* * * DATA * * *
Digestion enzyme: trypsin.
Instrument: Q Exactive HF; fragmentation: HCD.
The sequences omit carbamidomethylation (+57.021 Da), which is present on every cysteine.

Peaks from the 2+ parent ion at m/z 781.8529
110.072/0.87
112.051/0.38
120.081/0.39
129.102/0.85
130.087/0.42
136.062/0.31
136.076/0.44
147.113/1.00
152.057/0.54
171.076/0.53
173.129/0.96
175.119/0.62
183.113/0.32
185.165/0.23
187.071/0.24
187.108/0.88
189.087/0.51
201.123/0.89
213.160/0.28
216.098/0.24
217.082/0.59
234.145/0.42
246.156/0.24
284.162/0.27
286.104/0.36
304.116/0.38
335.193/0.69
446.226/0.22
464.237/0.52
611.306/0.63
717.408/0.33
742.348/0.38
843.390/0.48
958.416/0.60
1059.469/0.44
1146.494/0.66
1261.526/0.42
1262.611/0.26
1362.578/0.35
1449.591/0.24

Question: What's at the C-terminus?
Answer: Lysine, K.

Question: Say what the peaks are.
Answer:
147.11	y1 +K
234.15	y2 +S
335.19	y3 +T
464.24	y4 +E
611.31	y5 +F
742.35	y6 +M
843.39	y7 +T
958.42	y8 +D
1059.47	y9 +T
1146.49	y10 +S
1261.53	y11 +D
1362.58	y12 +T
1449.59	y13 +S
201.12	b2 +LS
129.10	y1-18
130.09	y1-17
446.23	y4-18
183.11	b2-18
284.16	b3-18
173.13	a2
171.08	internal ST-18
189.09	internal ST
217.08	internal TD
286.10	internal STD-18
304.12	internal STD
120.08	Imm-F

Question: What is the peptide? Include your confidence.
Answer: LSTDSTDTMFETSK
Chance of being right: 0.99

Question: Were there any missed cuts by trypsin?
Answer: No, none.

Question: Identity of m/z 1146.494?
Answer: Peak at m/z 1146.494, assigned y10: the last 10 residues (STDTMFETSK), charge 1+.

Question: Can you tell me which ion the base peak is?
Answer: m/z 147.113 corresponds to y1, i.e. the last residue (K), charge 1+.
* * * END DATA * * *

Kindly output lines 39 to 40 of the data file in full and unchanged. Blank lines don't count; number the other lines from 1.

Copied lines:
1059.469/0.44
1146.494/0.66